A hexapod is a parallel manipulator where the platform is linked with the base by six legs, which are anchored via spherical joints. In general, such a mechanical device is rigid for fixed leg lengths, but, under particular conditions, it can perform a so-called self-motion. In this paper, we determine all hexapods possessing self-motions of a special type. The motions under consideration are so-called plane-symmetric ones, which are the straight forward spatial counterpart of planar/spherical symmetric rollings. The full classification of hexapods with plane-symmetric self-motions is achieved by formulating the problem in terms of algebraic geometry by means of Study parameters. It turns out that besides the planar/spherical symmetric rollings with circular paths and two trivial cases (butterfly self-motion and two-dimensional spherical self-motion), only one further solution exists, which is the so-called Duporcq hexapod. This manipulator, which is studied in detail in the last part of the paper, may be of interest for the design of deployable structures due to its kinematotropic behavior and total flat branching singularities. Full article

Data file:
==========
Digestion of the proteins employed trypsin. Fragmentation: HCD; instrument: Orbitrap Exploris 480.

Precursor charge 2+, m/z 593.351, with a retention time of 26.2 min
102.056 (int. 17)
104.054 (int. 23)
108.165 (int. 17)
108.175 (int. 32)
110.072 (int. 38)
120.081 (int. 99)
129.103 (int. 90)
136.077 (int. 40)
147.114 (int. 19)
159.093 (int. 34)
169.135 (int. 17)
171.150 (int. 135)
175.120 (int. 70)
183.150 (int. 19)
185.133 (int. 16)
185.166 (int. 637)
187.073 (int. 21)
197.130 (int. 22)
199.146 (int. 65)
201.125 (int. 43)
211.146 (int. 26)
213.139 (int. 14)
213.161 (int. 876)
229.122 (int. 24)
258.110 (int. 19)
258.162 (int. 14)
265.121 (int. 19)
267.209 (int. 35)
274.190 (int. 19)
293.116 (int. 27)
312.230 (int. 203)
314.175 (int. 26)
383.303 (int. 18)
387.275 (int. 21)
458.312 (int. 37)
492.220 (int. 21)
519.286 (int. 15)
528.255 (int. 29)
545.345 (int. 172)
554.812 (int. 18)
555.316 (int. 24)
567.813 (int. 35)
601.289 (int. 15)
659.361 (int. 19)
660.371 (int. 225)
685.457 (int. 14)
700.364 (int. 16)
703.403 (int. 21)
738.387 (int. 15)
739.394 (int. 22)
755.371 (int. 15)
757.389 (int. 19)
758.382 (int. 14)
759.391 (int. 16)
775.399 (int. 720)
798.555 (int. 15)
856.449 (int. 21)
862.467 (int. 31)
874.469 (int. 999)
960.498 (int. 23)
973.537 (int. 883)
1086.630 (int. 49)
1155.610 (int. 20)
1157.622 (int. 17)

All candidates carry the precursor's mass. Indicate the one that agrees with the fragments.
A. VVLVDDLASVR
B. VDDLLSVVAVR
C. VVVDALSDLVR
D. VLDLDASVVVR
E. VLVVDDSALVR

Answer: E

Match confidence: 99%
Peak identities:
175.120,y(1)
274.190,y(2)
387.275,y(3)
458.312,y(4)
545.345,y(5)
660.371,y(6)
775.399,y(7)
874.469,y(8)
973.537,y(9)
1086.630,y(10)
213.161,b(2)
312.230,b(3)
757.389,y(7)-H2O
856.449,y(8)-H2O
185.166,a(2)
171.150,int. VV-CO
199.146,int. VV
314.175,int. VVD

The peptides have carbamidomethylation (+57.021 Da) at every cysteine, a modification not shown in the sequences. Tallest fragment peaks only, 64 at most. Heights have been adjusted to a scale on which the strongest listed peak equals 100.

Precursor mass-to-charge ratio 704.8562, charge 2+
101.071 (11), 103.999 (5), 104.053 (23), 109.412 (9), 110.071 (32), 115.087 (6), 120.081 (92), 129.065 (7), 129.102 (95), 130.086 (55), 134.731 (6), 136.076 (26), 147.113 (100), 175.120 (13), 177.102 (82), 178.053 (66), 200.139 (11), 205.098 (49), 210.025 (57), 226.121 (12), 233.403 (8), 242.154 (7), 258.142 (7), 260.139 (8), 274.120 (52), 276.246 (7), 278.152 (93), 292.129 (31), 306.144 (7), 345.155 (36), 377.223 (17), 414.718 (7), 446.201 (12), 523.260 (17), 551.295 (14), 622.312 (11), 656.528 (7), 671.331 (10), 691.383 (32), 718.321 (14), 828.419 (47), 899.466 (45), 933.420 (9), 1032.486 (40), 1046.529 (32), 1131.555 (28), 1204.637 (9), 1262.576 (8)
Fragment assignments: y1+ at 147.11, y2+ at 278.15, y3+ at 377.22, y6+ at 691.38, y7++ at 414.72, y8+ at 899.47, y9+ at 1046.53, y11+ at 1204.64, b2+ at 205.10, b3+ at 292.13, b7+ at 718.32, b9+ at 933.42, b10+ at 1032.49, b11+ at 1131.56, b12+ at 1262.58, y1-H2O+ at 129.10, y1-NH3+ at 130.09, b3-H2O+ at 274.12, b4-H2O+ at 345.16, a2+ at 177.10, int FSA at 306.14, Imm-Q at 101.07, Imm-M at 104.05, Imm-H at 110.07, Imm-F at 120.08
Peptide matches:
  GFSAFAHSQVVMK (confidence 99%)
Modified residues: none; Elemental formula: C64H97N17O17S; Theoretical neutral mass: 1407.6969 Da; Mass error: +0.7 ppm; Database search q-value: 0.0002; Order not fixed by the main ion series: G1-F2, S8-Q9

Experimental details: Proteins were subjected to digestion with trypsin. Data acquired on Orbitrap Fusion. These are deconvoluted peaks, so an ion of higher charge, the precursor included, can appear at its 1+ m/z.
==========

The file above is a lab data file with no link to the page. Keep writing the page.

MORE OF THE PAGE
(This article belongs to the Special Issue Kinematics and Robot Design I, KaRD2018)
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Article
Motion Investigation of a Snake Robot with Different Scale Geometry and Coefficient of Friction
Robotics 2018, 7(2), 18; https://doi.org/10.3390/robotics7020018 - 28 Apr 2018
Cited by 7 | Viewed by 5937
Abstract
Most snakes in nature have scales at their ventral sides. The anisotropic frictional coefficient of the ventral side of the snakes, as well as snake robots, is considered to be responsible for their serpentine kind of locomotion. However, little work has been done [...] Read more.